Battle over Brox in town, online

MILFORD – During a sometimes heat­ed meeting last week, selectmen de­fended the upcoming sale of town-owned land to a Massachusetts stone processing company.

The board signed a purchase and sales agreement with Monadnock Economic Development Corp. last month for 93 acres of the northern section of the Brox property for the ultimate use of Stone­yard, Inc. of Littleton, Mass.

Suzanne Fournier, of Brox Environ­mental Citizens, a group that is pushing to conserve the land, gave the board a pe­tition asking that the sale be on the town warrant next March.

She was backed up by several resi­dents, most of whom live near the town-owned property, who said residents should be allowed to vote on the pur­chase.

Selectmen say they have the authority to sell the property based on two votes at separate town meeting.

Some residents expressed fears about pollution, mentioning the town’s Super­fund sites, which brought a strong objec­tion from the board’s chairman.

"Comparing this to OK Tool is dis­graceful," said Mark Fougere, because

the planning board review process and federal and state regulations govern­ing industrial sites have evolved since the pollution occurred decades ago.

Fougere said he and Se­lectman Kevin Federico have visited the Little­ton, Mass., company and its processes reflect back to Milford’s tradition as a granite producing town.

"They cut rocks with a saw, and they store them," using stones they gather from all over New Eng­land, he said.

"We’ve been cutting stones in this commu­nity for 200 years. We are based on cutting granite, and with the environmen­tal regulations we have to­day, bringing up OK Tool and all that garbage has no place in this discus­sion. What was done in the 1940s and 1950s doesn’t happen today."

Bill Parker, the town’s community development director, refuted a letter to the editor from Fourni­er that says the purchase is a bad financial deal for the town.

Contrary to her claim, he said, tax revenue from Stoneyard will go into the general fund, and "ab­solutely no TIF (tax in­crement financing) is in­volved."

TIF financing would have meant taxes would be used for infrastructure improvements, rather than go into the general fund. That kind of financing will not be used, because they town is not borrowing money for the project.

The town bought the 270 acres from the Brox Cor­poration in 2000, partly to protect it from a large residential development and partly to acquire land to be sold for tax ratables. The second goal has been stymied by lack of infra­structure.

The southern half of the property is consid­ered community lands, for sports fields and whatever municipal uses would be needed in the future.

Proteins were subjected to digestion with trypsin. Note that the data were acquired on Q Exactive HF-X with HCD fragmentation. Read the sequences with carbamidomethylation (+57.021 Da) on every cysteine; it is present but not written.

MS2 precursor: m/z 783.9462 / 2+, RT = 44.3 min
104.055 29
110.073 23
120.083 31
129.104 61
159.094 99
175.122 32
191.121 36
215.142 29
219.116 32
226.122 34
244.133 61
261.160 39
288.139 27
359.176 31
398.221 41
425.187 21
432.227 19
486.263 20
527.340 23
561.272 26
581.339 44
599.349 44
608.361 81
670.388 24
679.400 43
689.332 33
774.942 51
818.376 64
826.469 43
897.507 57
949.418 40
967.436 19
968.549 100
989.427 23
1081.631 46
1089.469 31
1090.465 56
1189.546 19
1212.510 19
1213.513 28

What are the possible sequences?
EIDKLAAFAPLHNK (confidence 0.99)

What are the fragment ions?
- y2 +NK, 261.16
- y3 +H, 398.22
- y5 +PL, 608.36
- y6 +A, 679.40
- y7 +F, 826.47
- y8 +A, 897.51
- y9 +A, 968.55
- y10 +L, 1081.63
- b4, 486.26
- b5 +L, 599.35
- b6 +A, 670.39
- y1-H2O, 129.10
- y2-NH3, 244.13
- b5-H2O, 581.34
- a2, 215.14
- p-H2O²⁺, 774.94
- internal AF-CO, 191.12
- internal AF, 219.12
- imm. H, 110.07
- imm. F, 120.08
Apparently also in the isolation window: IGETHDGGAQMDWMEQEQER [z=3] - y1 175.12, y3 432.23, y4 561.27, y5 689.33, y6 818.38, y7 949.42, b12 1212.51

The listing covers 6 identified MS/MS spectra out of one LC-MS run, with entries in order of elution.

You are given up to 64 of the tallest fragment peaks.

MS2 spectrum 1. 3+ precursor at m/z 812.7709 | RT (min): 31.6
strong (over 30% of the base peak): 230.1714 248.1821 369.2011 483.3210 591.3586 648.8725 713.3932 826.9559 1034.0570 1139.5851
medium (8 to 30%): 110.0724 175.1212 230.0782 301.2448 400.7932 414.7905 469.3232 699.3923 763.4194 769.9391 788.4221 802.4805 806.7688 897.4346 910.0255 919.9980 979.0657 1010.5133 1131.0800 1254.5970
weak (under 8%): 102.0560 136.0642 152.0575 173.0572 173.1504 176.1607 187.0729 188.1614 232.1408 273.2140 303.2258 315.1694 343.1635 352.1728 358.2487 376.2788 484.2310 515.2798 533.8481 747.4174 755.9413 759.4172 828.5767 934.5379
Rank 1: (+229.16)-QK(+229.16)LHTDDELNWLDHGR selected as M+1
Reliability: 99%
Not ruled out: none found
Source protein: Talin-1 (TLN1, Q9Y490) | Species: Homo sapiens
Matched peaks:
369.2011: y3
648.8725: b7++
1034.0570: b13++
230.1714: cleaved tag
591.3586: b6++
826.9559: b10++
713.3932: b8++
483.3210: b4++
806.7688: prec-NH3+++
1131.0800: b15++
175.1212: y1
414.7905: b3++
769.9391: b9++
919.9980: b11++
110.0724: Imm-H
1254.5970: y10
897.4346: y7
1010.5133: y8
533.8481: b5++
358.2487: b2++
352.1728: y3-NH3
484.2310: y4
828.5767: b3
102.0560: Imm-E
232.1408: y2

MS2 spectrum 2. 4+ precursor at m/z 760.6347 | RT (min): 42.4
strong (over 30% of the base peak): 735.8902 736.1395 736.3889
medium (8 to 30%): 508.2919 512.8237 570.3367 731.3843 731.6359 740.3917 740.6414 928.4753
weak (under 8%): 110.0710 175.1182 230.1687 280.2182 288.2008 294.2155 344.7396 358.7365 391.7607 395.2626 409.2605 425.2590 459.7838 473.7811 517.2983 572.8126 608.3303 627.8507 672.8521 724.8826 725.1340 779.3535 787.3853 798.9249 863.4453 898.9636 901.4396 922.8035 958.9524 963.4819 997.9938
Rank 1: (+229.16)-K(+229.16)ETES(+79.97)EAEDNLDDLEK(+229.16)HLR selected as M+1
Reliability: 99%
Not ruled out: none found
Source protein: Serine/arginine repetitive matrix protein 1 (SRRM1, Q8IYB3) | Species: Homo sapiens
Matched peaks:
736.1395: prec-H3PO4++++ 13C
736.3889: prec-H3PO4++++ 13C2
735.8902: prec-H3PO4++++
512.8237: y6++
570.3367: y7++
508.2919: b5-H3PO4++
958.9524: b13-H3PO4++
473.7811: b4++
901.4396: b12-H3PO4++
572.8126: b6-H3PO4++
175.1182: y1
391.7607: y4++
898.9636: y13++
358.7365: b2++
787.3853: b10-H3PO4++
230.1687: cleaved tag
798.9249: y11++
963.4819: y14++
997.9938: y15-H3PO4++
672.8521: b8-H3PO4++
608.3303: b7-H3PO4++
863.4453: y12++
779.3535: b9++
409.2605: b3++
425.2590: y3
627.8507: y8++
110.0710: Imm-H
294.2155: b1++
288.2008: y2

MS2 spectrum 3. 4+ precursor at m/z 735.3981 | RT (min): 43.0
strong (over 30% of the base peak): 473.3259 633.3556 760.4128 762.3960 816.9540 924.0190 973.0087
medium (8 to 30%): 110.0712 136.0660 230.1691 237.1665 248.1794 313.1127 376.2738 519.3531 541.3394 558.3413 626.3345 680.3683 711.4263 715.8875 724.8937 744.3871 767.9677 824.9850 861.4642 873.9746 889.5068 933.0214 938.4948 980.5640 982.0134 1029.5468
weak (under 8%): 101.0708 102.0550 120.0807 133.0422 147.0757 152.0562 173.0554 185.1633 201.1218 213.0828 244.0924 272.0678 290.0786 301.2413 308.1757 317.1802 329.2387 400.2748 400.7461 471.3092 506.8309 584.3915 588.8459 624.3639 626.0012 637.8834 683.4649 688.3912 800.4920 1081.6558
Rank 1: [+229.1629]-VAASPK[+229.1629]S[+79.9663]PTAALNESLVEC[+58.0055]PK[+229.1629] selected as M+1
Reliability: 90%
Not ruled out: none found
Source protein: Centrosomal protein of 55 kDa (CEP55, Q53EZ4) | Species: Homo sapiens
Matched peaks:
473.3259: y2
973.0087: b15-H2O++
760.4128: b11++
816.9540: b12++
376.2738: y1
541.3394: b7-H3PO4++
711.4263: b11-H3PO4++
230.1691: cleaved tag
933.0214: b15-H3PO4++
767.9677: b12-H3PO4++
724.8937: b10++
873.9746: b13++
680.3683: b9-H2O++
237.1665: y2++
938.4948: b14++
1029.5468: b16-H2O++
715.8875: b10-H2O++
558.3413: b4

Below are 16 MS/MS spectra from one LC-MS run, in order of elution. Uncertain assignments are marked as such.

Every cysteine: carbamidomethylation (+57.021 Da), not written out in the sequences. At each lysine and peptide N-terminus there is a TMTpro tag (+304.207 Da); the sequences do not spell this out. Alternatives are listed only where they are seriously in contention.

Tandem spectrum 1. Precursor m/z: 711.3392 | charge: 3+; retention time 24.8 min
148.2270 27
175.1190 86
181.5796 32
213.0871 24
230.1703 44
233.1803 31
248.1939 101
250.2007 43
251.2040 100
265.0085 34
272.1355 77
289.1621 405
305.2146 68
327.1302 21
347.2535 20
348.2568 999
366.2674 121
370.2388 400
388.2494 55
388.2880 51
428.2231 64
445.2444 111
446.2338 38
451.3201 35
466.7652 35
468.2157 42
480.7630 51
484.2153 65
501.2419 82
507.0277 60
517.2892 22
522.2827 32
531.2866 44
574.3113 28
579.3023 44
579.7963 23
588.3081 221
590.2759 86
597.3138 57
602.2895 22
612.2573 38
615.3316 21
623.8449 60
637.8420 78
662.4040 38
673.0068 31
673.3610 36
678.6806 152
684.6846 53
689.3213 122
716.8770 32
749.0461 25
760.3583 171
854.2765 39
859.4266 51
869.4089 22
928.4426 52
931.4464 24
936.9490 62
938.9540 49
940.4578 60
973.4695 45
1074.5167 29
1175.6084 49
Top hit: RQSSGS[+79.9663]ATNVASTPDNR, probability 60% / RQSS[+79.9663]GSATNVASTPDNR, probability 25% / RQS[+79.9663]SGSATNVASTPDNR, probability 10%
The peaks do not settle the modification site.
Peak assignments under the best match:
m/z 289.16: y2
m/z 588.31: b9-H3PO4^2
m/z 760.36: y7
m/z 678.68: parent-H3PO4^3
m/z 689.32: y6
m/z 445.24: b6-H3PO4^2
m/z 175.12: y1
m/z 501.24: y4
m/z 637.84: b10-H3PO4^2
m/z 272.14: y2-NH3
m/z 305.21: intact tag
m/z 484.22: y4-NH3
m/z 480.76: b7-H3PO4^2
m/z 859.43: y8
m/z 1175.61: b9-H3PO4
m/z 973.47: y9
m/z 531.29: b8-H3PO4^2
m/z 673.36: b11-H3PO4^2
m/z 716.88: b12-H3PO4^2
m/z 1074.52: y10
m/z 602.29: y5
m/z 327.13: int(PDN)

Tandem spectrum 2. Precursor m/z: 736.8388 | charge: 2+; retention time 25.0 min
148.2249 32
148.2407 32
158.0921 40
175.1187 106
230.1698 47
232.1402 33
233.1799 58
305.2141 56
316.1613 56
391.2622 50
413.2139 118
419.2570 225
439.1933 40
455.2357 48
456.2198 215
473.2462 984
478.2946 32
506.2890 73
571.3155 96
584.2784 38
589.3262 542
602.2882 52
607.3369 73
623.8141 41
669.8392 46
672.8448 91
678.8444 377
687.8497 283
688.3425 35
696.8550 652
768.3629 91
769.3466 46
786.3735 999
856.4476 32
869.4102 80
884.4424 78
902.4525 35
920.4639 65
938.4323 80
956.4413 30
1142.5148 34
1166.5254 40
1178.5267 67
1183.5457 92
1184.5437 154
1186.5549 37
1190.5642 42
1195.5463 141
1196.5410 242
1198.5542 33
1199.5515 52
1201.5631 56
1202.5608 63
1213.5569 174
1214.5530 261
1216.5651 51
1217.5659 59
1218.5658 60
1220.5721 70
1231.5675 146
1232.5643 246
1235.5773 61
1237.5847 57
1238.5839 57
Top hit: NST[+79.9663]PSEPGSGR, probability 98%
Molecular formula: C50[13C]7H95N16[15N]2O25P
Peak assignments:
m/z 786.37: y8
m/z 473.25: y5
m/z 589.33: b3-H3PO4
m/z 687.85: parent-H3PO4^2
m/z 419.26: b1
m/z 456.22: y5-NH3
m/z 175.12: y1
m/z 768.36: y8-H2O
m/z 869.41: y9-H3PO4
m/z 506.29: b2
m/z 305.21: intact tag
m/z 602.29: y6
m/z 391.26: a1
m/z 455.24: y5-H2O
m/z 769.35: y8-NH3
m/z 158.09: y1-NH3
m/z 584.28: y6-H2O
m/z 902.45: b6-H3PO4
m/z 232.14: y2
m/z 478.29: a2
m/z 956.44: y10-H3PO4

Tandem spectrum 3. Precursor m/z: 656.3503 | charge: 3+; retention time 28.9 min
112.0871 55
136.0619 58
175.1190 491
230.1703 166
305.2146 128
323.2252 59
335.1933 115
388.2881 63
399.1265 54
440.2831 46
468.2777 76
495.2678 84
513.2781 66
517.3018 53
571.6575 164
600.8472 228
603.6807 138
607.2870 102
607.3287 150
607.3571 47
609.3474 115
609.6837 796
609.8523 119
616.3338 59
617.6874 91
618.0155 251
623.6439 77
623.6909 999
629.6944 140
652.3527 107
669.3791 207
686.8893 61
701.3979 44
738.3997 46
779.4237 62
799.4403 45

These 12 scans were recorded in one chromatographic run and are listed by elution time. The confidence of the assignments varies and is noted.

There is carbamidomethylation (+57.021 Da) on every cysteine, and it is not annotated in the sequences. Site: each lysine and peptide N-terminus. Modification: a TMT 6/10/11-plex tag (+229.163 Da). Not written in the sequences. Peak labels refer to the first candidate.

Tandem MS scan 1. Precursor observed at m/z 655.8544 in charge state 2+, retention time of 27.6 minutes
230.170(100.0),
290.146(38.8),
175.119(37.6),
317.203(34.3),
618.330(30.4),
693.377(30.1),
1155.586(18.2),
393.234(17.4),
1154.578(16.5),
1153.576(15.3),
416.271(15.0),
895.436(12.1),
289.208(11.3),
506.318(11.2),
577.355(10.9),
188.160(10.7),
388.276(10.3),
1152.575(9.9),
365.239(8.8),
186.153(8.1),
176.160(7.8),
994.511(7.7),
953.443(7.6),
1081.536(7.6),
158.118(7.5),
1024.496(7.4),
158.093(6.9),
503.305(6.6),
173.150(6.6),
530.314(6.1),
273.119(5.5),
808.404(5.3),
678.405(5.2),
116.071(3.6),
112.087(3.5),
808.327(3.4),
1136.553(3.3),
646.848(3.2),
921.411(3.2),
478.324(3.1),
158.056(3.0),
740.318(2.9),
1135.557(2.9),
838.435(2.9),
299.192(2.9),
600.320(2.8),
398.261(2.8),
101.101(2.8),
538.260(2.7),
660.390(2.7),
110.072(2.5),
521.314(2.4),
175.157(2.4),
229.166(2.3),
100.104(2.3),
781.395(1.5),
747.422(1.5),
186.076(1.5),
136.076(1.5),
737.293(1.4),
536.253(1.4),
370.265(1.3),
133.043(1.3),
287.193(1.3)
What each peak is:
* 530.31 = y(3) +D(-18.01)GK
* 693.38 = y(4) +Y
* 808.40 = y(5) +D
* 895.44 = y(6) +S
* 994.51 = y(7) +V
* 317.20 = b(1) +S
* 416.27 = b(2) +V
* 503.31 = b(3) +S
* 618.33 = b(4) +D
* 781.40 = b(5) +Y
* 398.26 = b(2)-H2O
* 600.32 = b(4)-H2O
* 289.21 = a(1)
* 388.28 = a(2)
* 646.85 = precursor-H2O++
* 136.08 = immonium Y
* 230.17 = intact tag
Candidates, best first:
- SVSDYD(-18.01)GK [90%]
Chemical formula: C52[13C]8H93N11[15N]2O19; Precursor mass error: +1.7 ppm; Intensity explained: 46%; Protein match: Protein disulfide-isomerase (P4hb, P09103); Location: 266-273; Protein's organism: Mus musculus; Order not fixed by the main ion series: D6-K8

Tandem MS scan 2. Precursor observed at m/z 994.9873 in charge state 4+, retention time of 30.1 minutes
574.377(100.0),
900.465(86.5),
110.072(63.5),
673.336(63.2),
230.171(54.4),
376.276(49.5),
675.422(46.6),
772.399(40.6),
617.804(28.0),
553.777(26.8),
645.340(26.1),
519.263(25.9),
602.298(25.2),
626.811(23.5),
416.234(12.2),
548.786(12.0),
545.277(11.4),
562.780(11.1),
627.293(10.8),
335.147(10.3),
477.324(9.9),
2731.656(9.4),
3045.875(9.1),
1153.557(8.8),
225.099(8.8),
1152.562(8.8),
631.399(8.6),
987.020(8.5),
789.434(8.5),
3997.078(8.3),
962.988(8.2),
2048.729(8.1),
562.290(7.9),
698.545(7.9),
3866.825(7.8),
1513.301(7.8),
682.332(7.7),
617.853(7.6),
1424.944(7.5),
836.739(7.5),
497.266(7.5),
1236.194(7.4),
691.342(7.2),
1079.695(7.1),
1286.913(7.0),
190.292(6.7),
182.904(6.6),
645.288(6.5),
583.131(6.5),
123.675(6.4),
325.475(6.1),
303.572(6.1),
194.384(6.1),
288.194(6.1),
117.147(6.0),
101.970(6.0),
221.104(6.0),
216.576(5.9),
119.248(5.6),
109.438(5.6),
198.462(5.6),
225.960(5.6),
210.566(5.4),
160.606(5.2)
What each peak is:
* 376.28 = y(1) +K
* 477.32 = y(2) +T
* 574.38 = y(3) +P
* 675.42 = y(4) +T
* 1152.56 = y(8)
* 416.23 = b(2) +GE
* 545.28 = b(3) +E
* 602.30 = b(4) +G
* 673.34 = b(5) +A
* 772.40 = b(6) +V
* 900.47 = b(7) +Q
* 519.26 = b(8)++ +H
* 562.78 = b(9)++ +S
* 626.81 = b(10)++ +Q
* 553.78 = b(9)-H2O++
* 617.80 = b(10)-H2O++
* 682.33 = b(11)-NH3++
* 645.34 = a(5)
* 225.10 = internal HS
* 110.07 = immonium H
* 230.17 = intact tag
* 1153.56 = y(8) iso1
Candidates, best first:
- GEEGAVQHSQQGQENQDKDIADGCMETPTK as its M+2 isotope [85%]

"We made a promise to voters that a portion of the land would go back on the tax rolls," Fougere said.

Audrey Frazier, chair­woman of the town con­servation commission, said she was speaking for herself in expressing con­cern that the development would impede public ac­cess through the property.

Lauren Noble, of Whit­ten Road, said she voted to buy the land 15 years ago, and now residents en­joy it year round for snow­shoeing, mountain biking and hiking.

"We would be remiss if we did not allow the town to vote," she said.

Fougere said he would ask the town attorney for an opinion on the peti­tion, but the board has the authority to sell the property, "based on the expressed and explicit instructions from town meeting on two separate occasions.

In 2001 voters autho­rized selectmen to sell the northern half of the property for industrial development and in 2007 voters approved rezoning the parcels to allow a mix of industrial and commer­cial development.

"This went before the budget committee. It went before public hearings," he said. "There was lots of interest. Lots of debate. This was not done in se­cret and it was done on two occasions."

Fougere read an email from George Skuse, of Highland Avenue, who identified himself as a vol­unteer trail steward with the conservation commis­sion, said he doesn’t be­lieve the planned indus­trial development would cause harm, as "a small group of vocal citizens" claim.

Monadnock, a nonprofit regional development company, is buying the land for $168,000 and de­veloping it, adding sewers and water and improving the access road. It plans to build a 60,000 square foot manufacturing building for Stoneyard.

Planning board vice Chairwoman Janet Lang­dell was in the audience and said there is a review process the company must go through, "and wetlands and wetland buffers that must be respected, review by town boards and com­missions.

Dust control, hours of operation and other as­pects will be reviewed, Fougere said, "they’re not applying for a building permit tomorrow."

Kathy Cleveland can be reached at 673-3100 or kcleveland@cabinet.com.